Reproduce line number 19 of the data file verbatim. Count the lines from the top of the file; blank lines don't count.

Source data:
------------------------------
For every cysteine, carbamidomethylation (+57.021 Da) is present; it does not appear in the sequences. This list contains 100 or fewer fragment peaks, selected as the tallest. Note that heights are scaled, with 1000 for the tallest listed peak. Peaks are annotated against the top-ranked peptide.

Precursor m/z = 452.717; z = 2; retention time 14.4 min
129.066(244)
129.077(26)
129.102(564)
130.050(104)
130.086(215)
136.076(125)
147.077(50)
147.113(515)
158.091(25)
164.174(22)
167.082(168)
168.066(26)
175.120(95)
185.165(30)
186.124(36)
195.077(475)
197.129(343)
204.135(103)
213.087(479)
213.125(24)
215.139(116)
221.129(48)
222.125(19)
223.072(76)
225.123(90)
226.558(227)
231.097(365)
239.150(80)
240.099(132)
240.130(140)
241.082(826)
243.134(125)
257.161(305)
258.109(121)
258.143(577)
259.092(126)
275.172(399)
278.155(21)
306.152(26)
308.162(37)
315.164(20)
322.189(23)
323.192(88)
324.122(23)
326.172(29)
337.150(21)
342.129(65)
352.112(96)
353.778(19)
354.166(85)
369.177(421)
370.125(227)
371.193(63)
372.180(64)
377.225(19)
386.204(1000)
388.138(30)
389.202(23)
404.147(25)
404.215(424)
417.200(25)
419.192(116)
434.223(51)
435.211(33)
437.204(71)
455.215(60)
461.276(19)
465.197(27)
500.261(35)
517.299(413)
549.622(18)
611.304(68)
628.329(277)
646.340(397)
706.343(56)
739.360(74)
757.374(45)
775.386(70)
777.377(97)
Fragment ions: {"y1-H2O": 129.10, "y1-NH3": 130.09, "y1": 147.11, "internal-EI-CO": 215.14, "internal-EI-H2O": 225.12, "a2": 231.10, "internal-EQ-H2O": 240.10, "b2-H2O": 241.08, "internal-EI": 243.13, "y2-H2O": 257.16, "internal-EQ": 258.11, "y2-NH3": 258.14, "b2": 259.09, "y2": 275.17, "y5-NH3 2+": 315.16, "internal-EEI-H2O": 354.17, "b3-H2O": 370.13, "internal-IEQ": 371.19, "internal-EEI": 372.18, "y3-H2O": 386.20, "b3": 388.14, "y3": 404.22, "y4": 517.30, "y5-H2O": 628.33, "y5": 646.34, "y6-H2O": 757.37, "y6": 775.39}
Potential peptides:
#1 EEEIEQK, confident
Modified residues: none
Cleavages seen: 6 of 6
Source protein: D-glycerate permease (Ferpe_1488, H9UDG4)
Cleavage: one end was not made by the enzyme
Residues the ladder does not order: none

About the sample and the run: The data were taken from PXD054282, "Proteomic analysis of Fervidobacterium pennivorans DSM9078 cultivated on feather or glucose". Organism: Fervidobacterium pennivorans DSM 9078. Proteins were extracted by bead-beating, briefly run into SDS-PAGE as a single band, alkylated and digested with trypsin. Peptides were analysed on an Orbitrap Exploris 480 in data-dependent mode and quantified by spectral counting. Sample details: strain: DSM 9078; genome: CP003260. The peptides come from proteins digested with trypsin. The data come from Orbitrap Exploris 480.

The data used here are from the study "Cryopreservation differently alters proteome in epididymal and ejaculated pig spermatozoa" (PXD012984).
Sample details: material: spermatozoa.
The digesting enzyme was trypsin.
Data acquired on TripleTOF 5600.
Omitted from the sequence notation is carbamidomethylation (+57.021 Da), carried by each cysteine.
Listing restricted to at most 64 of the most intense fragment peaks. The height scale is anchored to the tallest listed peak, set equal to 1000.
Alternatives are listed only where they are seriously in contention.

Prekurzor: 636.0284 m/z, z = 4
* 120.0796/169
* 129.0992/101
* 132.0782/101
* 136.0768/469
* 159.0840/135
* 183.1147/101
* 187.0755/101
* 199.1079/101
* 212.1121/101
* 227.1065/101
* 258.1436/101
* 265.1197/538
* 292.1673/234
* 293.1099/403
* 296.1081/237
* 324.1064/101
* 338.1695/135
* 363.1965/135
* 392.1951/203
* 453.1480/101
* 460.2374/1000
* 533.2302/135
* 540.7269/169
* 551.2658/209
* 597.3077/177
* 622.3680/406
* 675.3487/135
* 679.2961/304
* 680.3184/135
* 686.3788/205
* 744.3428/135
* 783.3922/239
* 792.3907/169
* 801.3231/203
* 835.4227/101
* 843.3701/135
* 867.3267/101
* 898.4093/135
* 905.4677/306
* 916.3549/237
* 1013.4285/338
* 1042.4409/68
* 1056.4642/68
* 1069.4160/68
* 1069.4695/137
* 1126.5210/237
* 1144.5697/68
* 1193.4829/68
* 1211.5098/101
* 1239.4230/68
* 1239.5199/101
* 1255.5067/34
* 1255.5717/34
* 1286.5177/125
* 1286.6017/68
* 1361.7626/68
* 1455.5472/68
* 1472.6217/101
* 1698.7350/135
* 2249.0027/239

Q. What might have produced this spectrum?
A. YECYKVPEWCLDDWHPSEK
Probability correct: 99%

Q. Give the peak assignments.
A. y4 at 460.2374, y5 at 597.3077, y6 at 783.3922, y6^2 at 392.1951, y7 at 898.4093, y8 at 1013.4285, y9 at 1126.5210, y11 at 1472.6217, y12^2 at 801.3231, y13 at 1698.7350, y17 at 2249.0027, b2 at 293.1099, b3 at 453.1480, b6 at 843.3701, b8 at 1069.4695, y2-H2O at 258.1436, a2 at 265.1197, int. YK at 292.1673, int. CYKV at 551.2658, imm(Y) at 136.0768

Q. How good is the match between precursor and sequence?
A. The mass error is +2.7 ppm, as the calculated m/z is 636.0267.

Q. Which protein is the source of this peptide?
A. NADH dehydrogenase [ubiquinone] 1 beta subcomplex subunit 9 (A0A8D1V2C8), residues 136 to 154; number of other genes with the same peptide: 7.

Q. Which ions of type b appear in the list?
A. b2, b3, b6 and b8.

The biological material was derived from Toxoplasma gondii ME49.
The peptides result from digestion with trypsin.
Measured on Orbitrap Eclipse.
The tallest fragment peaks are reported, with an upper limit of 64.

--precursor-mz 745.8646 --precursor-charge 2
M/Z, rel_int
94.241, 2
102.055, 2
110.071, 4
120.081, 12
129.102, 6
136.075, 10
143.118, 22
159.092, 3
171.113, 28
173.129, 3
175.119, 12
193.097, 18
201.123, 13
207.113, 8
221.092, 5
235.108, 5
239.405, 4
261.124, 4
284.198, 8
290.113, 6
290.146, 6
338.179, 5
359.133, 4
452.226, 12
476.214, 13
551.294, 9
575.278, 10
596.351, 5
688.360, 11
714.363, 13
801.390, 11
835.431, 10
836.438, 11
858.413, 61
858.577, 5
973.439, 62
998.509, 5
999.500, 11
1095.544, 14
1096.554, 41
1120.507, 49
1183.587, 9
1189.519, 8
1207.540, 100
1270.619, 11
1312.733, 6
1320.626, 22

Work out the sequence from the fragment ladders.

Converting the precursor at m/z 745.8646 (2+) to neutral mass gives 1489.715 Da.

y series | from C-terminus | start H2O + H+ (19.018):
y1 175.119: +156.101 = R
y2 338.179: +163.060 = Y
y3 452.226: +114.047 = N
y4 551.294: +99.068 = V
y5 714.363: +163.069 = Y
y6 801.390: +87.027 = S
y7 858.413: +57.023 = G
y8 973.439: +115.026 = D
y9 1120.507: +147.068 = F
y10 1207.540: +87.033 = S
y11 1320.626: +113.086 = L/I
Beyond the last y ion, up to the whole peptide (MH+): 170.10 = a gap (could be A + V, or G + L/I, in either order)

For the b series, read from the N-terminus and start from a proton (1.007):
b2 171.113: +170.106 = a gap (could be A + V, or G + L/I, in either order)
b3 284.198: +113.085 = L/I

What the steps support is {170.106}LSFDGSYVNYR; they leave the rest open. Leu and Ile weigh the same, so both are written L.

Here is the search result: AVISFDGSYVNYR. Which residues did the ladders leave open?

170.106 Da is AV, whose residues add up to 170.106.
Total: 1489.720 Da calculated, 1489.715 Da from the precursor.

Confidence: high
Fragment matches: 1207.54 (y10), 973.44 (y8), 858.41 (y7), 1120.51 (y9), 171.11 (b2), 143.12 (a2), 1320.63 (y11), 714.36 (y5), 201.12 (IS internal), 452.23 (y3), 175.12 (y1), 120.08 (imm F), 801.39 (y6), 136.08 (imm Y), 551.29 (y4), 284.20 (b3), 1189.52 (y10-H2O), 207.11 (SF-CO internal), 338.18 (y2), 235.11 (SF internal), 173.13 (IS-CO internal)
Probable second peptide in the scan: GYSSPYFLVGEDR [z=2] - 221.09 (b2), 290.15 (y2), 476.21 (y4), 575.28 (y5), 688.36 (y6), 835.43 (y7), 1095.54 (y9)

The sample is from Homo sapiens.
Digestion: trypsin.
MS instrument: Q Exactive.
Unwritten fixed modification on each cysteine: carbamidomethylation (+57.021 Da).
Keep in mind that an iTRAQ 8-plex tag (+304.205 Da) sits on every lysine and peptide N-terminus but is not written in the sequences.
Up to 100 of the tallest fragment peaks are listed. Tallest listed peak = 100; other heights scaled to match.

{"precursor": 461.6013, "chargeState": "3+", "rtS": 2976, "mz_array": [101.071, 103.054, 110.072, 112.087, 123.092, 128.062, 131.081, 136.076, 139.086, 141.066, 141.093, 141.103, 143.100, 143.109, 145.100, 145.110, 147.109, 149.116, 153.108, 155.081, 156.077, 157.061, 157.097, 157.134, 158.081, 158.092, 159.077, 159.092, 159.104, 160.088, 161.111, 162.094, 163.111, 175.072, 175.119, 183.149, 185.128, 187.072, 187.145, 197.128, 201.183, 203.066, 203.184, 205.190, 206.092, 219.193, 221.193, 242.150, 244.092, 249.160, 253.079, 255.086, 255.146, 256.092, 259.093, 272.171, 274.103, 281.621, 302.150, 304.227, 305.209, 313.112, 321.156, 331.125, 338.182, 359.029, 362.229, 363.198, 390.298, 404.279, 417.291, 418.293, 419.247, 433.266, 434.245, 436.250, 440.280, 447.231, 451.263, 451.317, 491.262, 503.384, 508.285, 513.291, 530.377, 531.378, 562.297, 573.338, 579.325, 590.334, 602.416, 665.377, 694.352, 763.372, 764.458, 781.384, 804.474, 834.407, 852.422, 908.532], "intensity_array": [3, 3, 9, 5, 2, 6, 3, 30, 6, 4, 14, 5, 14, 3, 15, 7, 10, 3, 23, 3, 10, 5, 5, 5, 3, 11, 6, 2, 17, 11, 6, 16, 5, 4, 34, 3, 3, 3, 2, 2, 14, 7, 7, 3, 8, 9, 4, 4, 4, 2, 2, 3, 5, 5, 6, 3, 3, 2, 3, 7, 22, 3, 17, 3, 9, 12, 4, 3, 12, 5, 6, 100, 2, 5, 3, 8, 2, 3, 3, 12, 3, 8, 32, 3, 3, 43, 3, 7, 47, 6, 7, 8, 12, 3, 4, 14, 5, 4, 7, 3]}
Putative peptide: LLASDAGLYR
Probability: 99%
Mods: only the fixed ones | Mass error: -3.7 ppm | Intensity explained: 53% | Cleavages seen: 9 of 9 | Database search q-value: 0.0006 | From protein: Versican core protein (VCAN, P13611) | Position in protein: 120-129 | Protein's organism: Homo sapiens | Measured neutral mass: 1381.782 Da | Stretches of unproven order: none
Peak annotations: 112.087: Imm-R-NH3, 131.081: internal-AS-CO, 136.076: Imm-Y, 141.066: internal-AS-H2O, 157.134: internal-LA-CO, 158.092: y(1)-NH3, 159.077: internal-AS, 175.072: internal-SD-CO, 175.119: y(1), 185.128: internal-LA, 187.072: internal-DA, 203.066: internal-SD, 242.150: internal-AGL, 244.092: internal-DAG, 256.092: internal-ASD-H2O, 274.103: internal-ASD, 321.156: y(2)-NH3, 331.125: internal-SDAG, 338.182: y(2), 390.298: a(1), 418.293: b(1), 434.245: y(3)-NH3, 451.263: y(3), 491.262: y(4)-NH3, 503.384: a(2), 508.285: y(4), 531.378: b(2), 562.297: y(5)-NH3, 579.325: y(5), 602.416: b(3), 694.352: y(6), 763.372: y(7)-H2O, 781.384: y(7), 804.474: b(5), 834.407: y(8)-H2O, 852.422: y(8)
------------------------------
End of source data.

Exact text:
197.129(343)